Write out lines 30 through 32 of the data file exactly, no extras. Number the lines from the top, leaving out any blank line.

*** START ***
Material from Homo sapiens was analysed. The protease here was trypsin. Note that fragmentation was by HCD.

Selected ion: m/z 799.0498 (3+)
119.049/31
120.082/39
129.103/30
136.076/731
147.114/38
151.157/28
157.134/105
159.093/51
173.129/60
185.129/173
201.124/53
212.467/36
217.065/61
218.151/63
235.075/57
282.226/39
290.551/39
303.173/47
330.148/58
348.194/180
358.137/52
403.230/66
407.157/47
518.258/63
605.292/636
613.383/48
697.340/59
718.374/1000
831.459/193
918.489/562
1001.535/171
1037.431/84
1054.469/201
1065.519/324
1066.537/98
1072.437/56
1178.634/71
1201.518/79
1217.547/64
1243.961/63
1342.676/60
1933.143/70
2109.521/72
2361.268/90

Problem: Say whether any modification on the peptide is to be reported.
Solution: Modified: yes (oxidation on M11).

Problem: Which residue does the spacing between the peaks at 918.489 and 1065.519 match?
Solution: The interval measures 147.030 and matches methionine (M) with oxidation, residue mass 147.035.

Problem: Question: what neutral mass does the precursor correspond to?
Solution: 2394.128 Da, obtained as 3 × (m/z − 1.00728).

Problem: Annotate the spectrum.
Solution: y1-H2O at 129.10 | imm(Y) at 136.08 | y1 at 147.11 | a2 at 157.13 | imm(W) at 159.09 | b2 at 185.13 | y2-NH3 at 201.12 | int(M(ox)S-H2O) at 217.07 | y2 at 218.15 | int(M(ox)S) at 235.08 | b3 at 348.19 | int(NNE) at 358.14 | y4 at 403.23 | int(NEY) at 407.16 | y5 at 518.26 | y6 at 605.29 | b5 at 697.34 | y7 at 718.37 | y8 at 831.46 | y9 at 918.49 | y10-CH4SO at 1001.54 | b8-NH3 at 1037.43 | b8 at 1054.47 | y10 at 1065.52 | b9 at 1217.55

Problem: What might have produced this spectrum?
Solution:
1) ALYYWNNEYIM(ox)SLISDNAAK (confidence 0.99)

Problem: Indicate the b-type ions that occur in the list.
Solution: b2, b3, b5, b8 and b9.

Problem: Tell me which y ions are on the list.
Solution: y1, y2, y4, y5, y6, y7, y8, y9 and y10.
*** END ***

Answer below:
718.374/1000
831.459/193
918.489/562